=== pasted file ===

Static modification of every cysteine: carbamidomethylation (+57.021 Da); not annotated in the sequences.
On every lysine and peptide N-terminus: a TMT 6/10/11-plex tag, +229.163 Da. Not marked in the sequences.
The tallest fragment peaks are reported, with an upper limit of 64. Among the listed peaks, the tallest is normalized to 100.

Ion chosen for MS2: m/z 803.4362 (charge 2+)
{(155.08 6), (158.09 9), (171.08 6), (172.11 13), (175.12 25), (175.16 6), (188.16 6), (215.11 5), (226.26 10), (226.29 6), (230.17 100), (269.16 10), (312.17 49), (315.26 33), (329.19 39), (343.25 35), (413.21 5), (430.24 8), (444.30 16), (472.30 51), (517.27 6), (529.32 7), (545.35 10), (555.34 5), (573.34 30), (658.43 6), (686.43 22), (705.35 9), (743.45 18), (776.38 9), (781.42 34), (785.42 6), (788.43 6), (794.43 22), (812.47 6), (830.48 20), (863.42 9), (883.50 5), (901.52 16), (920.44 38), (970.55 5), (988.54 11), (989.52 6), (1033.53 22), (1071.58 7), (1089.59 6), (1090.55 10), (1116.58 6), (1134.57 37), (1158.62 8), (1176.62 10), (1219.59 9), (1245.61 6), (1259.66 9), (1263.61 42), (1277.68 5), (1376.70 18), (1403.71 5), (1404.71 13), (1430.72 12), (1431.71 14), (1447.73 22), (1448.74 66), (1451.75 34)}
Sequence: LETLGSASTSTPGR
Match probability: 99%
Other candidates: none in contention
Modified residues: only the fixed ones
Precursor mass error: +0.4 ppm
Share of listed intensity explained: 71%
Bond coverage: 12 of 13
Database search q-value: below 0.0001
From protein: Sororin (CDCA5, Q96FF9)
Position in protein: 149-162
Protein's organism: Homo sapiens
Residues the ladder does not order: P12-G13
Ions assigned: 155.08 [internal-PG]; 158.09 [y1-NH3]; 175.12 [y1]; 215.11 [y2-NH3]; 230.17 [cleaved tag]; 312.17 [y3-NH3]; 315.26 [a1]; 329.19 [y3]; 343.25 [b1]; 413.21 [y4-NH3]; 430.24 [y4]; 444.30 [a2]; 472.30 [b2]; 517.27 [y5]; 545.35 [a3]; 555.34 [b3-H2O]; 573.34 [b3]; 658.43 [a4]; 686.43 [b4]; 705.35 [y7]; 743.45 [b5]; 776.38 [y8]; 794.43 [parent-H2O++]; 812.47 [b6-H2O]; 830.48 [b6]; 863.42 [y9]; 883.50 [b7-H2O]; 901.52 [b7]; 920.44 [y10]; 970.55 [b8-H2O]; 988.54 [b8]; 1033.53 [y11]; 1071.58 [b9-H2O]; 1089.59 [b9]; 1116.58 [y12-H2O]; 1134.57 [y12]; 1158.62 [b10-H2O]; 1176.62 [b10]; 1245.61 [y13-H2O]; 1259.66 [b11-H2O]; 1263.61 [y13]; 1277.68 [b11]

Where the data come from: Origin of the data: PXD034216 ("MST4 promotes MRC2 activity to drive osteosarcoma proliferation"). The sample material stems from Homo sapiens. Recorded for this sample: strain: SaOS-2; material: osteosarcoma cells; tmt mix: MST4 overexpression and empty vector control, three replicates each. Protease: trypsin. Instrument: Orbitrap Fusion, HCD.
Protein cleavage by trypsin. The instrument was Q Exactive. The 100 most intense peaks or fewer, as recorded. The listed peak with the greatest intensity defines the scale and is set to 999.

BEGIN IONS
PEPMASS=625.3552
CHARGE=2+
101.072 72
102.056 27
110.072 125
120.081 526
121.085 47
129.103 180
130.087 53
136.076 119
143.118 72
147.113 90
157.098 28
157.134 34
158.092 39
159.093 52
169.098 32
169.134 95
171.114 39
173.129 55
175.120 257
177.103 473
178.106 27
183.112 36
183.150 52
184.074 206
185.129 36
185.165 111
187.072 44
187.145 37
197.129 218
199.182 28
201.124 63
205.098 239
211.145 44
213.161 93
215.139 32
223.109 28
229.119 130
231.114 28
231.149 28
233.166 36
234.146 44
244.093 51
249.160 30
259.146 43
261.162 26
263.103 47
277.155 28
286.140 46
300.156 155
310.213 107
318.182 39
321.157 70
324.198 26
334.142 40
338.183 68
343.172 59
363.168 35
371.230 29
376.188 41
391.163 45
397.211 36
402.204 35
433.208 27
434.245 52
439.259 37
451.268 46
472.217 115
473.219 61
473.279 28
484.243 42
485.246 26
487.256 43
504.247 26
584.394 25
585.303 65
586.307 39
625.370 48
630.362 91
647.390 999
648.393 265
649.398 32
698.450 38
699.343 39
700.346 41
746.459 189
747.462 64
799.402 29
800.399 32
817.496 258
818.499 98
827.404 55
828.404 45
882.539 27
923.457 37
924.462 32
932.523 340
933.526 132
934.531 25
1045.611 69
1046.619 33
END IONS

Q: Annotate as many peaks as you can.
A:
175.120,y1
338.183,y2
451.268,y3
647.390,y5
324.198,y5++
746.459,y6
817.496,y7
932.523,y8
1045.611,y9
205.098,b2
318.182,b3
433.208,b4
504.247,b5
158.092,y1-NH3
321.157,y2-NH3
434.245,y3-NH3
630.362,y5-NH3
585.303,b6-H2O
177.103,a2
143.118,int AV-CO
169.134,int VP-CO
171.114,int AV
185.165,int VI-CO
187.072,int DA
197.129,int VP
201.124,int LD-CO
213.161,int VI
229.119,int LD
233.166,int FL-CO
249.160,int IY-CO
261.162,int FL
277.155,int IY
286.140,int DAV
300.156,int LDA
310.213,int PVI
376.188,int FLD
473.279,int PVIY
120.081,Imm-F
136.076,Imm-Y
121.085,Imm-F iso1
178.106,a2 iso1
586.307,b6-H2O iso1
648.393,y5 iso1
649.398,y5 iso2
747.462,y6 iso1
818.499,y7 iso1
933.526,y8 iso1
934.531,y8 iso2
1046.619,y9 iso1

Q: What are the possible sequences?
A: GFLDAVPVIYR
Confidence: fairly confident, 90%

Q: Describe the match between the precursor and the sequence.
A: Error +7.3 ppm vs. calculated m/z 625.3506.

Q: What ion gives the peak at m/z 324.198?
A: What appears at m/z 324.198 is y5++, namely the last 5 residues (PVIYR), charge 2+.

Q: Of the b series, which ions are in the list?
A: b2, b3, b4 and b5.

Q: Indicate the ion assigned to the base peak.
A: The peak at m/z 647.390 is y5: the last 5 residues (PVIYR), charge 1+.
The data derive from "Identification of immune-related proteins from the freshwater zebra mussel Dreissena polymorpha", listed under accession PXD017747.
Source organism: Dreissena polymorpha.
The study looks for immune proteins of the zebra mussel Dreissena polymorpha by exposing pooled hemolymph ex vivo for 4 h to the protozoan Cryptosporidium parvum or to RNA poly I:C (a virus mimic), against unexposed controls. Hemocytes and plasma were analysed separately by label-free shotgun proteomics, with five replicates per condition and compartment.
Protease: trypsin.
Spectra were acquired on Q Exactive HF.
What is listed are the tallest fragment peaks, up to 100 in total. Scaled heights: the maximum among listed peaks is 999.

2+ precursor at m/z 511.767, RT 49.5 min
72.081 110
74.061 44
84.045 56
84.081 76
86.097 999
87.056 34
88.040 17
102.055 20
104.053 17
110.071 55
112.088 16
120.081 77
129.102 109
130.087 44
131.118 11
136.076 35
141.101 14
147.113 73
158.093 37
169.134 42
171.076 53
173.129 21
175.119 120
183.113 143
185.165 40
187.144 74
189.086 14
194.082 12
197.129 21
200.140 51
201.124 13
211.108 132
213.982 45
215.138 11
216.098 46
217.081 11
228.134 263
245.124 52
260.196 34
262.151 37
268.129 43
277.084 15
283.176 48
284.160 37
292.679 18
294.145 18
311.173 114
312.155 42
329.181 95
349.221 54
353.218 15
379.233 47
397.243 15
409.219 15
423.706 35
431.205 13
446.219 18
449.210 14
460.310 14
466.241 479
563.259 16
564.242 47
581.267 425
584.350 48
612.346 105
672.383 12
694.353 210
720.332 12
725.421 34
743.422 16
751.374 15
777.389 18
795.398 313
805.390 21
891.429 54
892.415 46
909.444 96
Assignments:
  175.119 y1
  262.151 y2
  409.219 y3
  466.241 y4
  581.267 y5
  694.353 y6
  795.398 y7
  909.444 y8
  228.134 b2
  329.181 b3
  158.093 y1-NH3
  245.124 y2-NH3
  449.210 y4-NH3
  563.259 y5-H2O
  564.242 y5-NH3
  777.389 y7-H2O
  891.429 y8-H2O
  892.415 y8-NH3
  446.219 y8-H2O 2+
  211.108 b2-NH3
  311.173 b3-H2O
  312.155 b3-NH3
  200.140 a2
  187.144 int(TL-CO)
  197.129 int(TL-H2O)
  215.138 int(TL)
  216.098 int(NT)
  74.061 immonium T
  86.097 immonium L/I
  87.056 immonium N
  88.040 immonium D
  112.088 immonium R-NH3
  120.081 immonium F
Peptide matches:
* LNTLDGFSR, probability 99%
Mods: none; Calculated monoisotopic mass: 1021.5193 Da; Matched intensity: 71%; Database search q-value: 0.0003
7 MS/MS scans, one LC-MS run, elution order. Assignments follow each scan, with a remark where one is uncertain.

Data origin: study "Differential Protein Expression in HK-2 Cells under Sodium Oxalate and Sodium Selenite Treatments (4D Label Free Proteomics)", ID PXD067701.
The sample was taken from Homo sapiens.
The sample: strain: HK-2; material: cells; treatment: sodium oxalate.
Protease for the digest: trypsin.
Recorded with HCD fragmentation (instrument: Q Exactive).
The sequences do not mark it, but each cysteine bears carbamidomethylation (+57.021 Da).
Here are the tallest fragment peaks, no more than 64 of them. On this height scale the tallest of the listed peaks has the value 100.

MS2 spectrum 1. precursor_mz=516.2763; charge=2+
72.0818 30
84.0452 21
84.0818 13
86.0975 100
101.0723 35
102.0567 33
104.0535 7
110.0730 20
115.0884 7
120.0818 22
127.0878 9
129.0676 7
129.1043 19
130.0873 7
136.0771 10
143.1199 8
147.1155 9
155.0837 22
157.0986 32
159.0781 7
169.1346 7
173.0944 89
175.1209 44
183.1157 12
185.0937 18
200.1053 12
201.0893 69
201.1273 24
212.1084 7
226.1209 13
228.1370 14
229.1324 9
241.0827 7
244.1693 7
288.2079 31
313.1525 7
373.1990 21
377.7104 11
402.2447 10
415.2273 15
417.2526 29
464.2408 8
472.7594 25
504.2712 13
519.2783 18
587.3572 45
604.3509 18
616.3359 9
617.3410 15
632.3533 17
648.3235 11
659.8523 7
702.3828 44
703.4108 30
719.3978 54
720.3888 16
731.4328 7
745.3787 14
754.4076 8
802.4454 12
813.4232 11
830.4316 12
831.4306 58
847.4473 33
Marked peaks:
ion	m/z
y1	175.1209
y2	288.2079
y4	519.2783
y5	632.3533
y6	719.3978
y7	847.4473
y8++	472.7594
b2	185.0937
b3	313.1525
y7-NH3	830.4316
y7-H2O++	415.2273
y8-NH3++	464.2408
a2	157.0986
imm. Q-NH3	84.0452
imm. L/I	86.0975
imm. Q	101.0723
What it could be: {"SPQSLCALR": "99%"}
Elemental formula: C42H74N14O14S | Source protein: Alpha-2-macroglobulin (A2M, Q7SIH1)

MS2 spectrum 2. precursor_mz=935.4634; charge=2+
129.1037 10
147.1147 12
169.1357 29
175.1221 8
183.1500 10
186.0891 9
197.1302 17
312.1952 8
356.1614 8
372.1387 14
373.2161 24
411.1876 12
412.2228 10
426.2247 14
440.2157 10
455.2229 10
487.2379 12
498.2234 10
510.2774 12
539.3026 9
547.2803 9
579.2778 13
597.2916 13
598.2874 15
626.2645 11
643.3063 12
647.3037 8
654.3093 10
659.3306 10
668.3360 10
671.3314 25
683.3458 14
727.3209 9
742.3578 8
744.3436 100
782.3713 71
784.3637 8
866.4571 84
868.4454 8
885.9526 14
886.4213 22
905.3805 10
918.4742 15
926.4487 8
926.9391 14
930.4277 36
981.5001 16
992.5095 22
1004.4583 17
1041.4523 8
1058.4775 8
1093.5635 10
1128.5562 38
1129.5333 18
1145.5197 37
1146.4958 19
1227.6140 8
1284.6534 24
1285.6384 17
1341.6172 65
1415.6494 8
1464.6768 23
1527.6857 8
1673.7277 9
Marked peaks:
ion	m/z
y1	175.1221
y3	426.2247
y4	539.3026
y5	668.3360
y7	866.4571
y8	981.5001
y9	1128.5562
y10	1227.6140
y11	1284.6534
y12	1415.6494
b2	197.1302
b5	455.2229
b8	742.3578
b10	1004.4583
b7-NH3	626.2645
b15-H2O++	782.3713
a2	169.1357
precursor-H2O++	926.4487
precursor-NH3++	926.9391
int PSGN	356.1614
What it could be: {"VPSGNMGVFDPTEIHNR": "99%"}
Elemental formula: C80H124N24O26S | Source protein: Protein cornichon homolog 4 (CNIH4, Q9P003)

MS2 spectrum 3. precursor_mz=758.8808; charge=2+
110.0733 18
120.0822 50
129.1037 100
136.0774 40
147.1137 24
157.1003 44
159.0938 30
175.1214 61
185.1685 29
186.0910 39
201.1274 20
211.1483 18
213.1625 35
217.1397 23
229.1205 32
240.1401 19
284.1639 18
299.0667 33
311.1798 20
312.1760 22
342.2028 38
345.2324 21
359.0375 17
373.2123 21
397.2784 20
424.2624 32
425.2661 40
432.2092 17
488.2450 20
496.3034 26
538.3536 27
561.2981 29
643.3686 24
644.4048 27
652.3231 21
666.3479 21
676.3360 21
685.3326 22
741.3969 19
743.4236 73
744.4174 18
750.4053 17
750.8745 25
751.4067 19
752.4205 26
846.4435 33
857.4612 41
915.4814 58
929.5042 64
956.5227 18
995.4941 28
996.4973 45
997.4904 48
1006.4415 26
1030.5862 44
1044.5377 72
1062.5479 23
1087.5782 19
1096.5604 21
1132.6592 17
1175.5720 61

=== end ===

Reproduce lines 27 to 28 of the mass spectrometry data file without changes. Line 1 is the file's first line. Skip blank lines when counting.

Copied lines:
120.081 526
121.085 47